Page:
Taking part over the course of COP21, the Climate Change Theater Action is a series of curated short plays from global writers co-curated by Chantel Bilodeau, Caridad Svich and Elaine Avila. How will the act of writing theatre change in relation to climate change?

In Paris, there is drama. Behind closed doors, the future of our planet’s resources is negotiated, while Leonardo Di Caprio tells Ban Ki-Moon “You’re the man!”. Fossil fuel lobbies deal behind the scenes in sponsorships, inducements and invitations, while activists defy Parisian police on the streets. The Chinese Pavilion’s robot calculates the emissions it took you to fly there.

The playwright seems more than hopelessly unable to represent such dramatic times. Play after play falls into exposition or familiar genre moulds – kitchen sink drama, or ‘tell-it-like-it-is’ monologue. Is there a genre called Climate Theatre emerging? “I hope not, because that would ghettoize it”, says Chantal Bilodeau, co-curator of Climate Change Theater Action. “But I hope it will have an influence. Climate change is a way to talk about something much bigger.”

Participating playwright Karen Malpede agrees the challenges are enormous for playwrights, whose common reaction is: “to be defeated before even beginning to grasp and grapple with the enormity of the problem”. The choice is either “to turn off and write about purely insular things, or to […] fabricate scenarios of post- or mid-disaster-ism”. For Malpede, such dystopian writing about climate change has two huge flaws in how it functions in relation to the the political imagination: it creates a perception that “we are doomed”, and relatedly, that positive actions are “equally useless – so we might as well give up, become cynical, alienated, cruel and pre-dystopian”. This type of writing affirms a version of humanity that is “essentially sick” – a collective self-image, the suggestion is, that the contemporary human being might find pleasure in.

If one lesson of climate change is to act hopefully in the face of an oppressive, system-wide crisis, it doesn’t fit with the traditional middle-class activity of writing a play. Nor does it, I point out to Bilodeau, fit with the supposed horizontal pitch of the project –most of the selected plays are in English and written by U.S Citizens, who are also over-represented at COP21. “This project is not funded. We had neither the time nor the capacity to find another 40-50 playwrights to balance out the American playwrights. However, collaborators (host theatres) were encouraged to include work by local writers.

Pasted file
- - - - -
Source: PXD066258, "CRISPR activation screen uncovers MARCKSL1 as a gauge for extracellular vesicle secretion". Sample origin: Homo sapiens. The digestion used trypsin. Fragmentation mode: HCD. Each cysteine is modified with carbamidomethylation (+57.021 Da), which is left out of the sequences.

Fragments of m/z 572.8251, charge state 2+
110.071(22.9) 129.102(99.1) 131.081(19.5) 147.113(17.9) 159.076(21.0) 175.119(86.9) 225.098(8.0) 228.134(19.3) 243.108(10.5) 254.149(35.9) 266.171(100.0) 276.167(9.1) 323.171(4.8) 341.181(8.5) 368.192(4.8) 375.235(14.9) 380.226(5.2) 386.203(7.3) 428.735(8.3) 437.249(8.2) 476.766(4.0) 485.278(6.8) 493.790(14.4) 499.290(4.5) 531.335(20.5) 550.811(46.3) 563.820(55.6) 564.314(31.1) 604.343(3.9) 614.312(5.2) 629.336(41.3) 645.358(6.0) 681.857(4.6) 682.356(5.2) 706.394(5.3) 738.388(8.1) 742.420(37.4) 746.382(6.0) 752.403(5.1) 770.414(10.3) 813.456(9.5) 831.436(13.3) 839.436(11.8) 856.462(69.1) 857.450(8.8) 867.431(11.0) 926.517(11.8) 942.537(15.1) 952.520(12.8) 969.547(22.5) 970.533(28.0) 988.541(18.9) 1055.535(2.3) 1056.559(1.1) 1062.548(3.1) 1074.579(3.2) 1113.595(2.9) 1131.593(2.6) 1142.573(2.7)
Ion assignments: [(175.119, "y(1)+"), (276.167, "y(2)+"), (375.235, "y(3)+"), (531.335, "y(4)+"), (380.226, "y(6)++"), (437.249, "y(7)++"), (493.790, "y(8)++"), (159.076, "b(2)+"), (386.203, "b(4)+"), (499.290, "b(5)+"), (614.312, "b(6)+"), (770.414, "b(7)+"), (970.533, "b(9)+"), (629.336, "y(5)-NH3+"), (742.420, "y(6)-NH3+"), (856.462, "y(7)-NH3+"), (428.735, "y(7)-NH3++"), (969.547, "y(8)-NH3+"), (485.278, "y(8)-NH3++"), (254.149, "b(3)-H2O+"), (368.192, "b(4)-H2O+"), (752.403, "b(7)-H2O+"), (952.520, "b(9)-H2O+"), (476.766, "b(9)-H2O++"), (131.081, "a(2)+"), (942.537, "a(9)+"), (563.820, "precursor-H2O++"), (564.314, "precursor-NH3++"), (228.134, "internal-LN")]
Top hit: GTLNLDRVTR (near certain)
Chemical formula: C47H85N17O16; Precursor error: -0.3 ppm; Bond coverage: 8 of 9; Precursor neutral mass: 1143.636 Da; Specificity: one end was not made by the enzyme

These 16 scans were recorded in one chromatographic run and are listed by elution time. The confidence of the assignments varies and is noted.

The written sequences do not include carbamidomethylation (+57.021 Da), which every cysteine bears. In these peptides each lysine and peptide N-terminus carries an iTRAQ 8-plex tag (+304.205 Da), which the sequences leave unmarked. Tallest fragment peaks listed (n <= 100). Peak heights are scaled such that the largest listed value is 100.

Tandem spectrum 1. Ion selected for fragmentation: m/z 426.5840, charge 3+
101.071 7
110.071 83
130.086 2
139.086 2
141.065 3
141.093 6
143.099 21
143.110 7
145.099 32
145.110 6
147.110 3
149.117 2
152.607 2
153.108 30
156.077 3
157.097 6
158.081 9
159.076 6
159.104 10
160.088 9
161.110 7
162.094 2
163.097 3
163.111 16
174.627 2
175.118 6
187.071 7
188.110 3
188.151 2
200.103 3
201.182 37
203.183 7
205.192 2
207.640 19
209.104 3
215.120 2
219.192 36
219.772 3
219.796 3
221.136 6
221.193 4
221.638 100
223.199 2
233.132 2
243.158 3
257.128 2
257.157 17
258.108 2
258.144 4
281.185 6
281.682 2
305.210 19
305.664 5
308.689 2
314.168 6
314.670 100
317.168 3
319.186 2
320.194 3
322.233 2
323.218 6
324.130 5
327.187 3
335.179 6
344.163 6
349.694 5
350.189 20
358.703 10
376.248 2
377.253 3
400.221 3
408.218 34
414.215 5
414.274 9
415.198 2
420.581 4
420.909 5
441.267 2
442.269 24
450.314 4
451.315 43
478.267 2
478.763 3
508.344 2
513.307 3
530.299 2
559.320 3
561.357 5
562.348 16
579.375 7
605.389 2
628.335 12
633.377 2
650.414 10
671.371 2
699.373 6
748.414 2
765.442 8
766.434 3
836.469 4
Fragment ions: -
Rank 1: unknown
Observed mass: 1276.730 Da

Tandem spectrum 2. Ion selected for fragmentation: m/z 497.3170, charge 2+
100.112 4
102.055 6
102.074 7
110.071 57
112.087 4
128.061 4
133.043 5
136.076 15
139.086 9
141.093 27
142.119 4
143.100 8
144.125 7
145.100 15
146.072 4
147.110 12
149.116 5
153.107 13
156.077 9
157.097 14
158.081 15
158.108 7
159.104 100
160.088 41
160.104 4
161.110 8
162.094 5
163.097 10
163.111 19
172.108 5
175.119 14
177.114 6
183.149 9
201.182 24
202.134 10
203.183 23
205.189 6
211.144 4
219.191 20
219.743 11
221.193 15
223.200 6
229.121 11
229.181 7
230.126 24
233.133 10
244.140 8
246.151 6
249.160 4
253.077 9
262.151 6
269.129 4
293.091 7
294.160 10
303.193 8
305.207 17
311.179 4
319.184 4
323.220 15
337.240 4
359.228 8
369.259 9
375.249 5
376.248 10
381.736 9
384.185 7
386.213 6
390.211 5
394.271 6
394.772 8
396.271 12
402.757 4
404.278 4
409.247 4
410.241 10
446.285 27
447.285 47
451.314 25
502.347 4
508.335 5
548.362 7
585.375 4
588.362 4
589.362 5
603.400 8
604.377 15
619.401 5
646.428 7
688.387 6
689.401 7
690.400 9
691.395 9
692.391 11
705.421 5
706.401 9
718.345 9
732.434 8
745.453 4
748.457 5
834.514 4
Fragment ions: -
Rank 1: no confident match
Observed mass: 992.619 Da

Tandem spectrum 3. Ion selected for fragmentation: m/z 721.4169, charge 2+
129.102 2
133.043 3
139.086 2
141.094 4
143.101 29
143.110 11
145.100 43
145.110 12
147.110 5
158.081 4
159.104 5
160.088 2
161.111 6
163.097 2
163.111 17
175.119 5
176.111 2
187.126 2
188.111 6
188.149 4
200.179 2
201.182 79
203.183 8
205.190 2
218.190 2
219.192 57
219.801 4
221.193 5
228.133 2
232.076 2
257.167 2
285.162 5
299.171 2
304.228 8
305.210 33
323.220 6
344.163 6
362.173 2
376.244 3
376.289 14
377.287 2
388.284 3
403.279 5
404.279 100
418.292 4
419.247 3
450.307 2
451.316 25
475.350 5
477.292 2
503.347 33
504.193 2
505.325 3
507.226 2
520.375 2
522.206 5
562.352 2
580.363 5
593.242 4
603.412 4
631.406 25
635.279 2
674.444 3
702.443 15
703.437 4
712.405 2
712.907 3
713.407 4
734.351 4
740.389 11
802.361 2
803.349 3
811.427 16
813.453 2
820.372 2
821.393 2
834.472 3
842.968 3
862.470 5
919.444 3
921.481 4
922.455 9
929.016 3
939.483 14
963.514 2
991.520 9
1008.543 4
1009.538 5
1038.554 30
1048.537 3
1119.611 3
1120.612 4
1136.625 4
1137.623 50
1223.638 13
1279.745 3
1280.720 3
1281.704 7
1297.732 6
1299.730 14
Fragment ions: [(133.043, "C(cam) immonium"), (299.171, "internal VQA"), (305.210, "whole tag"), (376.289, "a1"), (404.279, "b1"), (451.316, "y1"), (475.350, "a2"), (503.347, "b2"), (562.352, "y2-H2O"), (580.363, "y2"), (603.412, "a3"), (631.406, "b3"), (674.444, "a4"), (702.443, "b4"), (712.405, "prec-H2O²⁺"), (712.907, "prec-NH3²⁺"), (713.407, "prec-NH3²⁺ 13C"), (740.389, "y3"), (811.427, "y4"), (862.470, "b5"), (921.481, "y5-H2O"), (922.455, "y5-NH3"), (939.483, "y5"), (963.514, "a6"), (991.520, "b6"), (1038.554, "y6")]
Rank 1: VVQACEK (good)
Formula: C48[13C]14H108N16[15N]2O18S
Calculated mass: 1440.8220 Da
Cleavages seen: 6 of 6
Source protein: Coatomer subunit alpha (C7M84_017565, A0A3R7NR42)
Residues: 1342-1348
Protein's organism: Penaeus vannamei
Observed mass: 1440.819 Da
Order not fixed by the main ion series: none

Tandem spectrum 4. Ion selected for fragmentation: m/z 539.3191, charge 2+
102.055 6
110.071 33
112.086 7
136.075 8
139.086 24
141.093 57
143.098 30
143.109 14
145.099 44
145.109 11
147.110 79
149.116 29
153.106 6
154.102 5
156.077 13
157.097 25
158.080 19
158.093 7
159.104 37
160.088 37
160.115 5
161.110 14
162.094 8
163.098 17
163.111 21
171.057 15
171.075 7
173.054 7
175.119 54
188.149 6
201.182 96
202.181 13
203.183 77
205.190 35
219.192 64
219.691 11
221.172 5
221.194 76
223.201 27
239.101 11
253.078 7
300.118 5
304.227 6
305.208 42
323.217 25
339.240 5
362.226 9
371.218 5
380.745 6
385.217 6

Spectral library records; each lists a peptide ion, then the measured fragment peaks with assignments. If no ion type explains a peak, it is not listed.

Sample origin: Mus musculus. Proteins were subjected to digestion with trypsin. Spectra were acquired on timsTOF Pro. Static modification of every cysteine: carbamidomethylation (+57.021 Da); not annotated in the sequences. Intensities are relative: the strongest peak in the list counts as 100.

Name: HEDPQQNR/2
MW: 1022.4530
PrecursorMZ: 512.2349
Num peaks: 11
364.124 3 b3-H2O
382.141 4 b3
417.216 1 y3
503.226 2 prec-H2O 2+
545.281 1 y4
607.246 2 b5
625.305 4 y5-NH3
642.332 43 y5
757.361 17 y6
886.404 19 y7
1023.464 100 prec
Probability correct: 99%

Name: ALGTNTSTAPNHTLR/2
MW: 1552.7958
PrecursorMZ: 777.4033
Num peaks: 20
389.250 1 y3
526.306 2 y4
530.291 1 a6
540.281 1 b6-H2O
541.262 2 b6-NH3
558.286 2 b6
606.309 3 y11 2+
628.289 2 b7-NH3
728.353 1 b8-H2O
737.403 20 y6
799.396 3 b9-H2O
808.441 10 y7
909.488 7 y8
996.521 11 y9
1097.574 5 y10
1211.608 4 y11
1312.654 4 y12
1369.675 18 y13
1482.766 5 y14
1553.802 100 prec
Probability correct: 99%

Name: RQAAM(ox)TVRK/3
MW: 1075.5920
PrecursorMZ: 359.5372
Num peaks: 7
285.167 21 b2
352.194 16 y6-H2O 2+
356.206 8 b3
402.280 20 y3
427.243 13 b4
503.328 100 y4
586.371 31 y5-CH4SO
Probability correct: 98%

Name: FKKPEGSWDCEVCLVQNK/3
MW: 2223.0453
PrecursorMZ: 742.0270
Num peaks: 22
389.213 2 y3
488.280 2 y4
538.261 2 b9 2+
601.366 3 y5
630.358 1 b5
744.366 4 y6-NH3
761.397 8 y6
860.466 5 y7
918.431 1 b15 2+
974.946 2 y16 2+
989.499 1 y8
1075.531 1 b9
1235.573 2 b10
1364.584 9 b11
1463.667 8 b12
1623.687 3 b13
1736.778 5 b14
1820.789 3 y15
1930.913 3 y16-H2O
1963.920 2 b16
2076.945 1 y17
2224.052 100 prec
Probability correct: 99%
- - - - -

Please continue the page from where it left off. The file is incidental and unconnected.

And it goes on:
“Everyone was free and encouraged to make their event as representative of their own community as they could. And a lot of them did. We tried to make sure we had every continent represented [in the authors selected]”.

So is the playwright’s traditional approach to authorship, relevant only in as much as it repeats a dominant structure, now finally defunct in the face of ecological crisis? Bilodeau responds: “That paradigm doesn’t fit anymore. Our world has become too connected and too complex. It’s more than just about articulating a new idea. It’s about articulating the entire frame that contains all of our ideas”.

Of course, some things are so embedded in the process of writing they may be difficult to ever let go of. When I challenge her that about the incompatibilities of the western writer with the demands of climate change: individualism, its solitude, its slow speed, its division of internal/external, its process of editing and review, its use of paper… Malpede must retreat to familiar, but beautiful ground:

“But it’s the writers: who reflect on what it means to be alive now, and who leave a record, if there is any to be left…”

Climate Change Theater Action is a joint venture from No Passport (USA), The Arctic Cycle (CAN) and Theater Without Borders (USA). Most global events end at the completion of COP21, on Dec 11, some are streamed live on the website HowlRound. The writer is producing some of these with collaborators in Melbourne, Australia.